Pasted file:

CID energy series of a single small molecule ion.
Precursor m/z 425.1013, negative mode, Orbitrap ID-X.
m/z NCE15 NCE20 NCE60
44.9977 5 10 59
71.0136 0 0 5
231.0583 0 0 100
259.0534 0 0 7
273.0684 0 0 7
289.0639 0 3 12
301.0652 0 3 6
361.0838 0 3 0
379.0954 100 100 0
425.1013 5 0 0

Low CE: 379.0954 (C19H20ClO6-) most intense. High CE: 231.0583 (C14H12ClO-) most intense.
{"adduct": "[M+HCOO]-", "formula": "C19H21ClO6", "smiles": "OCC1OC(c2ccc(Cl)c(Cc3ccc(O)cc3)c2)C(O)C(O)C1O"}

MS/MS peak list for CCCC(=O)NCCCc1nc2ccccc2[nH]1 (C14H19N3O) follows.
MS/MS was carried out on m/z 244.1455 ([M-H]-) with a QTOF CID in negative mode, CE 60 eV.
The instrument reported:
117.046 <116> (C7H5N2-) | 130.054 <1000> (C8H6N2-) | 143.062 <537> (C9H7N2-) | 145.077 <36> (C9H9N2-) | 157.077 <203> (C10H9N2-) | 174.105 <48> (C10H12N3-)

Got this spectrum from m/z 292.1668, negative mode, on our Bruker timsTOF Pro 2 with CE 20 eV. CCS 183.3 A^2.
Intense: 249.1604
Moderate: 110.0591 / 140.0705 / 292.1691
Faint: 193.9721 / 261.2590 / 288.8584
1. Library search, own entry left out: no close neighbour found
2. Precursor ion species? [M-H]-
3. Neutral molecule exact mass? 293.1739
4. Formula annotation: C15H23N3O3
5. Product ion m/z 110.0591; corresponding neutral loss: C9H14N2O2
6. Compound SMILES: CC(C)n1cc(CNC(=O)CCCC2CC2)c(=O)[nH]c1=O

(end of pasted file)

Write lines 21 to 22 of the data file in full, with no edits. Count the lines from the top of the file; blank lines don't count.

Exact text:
Intense: 249.1604
Moderate: 110.0591 / 140.0705 / 292.1691